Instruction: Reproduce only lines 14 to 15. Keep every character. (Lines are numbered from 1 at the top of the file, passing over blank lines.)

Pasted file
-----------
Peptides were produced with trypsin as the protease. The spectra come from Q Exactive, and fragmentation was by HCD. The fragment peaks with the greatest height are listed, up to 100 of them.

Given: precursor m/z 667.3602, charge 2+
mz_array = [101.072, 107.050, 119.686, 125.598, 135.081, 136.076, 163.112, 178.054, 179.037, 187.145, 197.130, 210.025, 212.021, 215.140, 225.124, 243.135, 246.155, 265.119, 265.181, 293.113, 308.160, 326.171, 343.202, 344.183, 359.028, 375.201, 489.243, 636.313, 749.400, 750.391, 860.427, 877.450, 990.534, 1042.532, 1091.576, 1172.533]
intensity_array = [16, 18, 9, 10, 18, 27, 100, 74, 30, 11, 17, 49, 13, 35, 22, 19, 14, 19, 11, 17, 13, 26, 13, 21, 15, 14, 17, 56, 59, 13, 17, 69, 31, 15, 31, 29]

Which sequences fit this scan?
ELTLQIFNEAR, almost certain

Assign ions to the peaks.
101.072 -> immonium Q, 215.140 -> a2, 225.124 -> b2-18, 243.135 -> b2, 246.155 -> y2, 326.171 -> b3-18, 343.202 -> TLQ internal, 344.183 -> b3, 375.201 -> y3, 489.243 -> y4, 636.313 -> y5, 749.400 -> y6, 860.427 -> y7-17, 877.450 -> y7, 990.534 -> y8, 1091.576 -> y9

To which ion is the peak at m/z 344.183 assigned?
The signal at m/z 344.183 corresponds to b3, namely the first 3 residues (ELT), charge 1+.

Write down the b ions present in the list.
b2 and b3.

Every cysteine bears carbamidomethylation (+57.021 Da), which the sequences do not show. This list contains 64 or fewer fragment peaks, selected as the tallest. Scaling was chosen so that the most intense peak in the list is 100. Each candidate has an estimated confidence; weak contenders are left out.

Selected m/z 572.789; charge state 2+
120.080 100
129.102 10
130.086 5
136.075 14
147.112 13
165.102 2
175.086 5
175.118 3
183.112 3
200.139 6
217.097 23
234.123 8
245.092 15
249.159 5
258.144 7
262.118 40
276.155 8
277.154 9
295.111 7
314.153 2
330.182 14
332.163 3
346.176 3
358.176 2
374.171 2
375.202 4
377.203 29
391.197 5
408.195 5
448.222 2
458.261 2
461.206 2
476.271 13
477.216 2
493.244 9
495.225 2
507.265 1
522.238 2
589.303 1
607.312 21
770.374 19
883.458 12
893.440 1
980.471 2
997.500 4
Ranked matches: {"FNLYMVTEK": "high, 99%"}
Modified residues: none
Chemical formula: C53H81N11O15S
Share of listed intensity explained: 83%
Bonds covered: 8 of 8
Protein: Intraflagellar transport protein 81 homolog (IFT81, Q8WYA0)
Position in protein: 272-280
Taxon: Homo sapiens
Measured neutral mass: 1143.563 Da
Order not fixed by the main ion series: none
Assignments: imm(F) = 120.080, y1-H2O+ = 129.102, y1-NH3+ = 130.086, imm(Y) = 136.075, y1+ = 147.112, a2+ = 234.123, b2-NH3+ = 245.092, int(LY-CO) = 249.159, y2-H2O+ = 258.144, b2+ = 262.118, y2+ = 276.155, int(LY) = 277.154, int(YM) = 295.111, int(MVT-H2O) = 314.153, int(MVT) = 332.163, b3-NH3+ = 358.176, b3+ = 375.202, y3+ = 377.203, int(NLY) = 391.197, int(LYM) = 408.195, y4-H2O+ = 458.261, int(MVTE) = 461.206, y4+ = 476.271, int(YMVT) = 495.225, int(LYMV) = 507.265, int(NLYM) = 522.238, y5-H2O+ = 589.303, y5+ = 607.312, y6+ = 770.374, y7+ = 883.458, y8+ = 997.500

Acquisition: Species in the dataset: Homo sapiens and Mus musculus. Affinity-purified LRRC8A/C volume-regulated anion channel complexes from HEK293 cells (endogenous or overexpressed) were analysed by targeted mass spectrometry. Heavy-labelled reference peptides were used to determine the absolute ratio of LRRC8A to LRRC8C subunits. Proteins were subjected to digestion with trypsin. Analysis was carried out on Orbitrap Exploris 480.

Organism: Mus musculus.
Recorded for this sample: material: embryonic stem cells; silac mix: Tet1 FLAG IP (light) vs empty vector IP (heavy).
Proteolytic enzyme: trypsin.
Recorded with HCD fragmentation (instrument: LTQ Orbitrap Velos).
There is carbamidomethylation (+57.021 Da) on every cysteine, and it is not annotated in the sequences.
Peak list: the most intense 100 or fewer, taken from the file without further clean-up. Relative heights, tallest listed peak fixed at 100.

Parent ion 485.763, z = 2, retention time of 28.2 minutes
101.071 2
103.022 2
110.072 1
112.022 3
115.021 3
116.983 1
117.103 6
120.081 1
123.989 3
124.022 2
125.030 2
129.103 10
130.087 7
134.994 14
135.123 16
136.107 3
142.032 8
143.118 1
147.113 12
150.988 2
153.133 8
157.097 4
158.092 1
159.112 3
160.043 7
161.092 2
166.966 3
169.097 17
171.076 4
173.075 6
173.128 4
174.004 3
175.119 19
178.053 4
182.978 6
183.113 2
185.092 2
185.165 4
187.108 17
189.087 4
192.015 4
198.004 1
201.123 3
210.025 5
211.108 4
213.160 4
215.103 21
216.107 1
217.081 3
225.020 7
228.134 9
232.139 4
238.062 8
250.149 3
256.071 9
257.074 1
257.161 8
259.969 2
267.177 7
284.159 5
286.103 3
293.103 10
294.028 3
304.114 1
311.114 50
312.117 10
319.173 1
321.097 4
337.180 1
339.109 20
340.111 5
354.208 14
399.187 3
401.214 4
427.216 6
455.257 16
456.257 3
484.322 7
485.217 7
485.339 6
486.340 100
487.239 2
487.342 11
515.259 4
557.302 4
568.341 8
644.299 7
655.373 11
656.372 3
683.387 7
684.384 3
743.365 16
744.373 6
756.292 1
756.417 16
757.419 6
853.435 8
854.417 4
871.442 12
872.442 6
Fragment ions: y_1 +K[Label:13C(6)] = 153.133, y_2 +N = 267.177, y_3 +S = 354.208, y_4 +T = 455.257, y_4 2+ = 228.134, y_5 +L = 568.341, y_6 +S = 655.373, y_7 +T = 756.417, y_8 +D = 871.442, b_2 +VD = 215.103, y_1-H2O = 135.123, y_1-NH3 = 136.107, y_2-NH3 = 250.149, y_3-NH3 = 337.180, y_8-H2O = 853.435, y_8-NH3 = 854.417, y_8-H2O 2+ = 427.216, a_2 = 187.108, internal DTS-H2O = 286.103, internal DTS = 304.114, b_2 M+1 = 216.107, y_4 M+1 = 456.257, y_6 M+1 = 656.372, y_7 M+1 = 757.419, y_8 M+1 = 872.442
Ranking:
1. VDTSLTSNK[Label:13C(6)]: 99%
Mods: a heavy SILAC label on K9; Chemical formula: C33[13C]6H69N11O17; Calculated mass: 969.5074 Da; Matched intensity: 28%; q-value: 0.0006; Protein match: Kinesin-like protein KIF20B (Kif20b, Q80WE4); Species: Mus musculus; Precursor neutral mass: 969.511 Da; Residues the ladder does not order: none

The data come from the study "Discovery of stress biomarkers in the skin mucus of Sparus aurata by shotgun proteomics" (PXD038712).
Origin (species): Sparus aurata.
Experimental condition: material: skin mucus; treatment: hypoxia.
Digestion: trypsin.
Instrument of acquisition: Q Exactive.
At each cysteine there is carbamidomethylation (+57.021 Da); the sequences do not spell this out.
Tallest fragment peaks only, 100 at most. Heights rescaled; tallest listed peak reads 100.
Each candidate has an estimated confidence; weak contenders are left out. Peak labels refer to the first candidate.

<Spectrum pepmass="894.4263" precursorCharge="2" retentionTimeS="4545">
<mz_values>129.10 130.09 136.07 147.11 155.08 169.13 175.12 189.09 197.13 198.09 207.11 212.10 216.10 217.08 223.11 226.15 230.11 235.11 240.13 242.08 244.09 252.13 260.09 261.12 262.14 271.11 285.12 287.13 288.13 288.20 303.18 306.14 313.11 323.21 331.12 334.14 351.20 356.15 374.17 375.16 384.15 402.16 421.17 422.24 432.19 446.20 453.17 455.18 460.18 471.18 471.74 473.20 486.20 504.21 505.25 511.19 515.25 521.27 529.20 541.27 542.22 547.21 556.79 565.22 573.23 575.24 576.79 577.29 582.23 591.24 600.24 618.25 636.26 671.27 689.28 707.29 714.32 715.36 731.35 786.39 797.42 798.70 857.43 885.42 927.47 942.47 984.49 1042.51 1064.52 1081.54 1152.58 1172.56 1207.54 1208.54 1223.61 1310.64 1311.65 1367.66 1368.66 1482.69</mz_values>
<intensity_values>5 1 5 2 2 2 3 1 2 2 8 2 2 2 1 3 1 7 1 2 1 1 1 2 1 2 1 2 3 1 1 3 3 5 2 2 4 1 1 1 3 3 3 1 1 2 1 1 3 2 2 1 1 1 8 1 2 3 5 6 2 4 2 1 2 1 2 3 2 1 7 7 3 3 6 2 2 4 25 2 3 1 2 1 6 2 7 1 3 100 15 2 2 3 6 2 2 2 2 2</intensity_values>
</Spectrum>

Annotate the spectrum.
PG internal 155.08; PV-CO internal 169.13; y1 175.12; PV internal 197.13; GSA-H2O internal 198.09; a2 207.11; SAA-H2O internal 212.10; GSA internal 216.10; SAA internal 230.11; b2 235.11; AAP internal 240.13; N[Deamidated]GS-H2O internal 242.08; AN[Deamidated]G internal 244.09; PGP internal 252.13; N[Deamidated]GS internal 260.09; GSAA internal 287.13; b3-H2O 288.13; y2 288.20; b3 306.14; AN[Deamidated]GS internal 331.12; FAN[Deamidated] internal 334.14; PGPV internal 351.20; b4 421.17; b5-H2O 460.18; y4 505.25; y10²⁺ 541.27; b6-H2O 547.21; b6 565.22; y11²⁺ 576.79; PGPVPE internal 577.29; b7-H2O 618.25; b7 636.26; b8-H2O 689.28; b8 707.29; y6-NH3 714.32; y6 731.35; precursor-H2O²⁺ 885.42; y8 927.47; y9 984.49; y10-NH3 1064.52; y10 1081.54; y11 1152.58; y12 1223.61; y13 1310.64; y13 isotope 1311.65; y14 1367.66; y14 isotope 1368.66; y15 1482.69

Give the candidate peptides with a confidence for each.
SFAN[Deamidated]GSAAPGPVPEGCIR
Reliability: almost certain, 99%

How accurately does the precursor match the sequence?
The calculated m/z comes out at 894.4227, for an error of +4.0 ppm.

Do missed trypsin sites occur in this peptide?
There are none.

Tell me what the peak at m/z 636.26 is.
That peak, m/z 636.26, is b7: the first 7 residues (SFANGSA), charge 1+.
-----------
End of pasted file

Selected m/z 572.789; charge state 2+
120.080 100